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Do you have Chiefs Fever? KC hospital shares the symptoms so you can get diagnosed

Kansas City Chiefs fans hold up a sign for quarterback Patrick Mahomes #15 during the second quarter of the game against the Oakland Raiders at Arrowhead Stadium on December 30, 2018 in Kansas City, Missouri. (Photo by Peter Aiken/Getty Images)

KANSAS CITY, Mo. — It appears thousands of people in the metro are suffering from a contagious condition, and it all stems from the Kansas City Chiefs.

Well, perhaps suffering isn’t the right word. “Relishing” in a contagious disease might be a better description.

Saint Luke’s Hospital is warning metro residents to be on alert for symptoms of “Chiefs Fever,” which the hospital says occurs “when the Kansas City Chiefs utterly dominate in the AFC West.”

The hospital says condition is typically inherited, but it can also appear with no previous history. So it doesn’t matter if your parents or family suffer from Chiefs Fever. Anyone can be susceptible to the condition, and there’s no way to prevent it.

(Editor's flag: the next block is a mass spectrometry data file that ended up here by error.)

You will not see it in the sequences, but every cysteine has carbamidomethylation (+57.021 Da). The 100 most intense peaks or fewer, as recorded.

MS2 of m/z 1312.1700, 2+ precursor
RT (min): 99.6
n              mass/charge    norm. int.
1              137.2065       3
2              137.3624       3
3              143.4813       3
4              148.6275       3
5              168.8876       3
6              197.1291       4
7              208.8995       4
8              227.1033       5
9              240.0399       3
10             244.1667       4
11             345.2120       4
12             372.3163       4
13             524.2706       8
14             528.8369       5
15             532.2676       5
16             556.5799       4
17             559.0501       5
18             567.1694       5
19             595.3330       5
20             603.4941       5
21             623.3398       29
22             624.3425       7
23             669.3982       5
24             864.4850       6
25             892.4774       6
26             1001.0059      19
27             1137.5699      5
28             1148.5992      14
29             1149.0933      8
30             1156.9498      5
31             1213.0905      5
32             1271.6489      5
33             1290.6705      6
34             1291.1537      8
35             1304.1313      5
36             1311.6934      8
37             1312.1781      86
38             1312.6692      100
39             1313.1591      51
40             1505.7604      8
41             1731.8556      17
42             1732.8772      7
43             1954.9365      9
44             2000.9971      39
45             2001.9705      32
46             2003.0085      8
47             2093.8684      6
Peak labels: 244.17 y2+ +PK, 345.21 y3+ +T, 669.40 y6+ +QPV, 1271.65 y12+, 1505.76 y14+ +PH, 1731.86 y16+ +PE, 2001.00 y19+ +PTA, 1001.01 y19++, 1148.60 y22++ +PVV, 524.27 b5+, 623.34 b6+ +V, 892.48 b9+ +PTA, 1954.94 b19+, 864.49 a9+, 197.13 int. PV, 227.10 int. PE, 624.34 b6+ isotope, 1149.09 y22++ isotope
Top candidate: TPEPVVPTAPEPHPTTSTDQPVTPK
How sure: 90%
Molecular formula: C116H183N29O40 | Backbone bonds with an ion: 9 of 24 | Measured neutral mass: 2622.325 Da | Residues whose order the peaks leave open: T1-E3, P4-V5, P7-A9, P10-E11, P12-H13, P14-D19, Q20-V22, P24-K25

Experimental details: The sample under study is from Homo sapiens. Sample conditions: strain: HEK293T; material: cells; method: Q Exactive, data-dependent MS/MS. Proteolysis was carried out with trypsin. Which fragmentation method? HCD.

Saint Luke’s says those with the contagious condition will likely experience these symptoms, “seemingly at random”:

  • “Sudden reddening/yellowing of the face and chest. Other areas of the body have been reported as well.
  • Inexplicable urge to stand in a parking lot during a cold day.
  • Sudden increase of unique proteins — “Mahomes ketones” — present in the blood.
  • Acute craving for a wide variety of smoked meats.
  • Involuntary substitution of the word “CHIEFS” for “brave” while singing the National Anthem.
  • Marked increase in ability to concentrate in loud, chaotic environments.”

Chiefs Fever gets worse as the Chiefs keep racking up wins, especially when those wins lead to the playoffs.

Other causes? The hospital says symptoms can occur when you think you’ve sighted Len Dawson at the grocery store — or even just see the colors red and yellow — and when you hear someone praising the Broncos, Raiders or Patriots.

Thankfully, this condition won’t result in a massive hospital bill. You don’t even have to visit your doctor to be diagnosed, Saint Luke’s said. You can self-diagnose or ask another person with Chiefs Fever to diagnose you.

“A positive diagnosis is often met with a sense of inner peace and immediate acceptance,” Saint Luke’s said.

More good news: There’s no cure, according to the hospital, “mainly because there is not currently an effort to discover one.”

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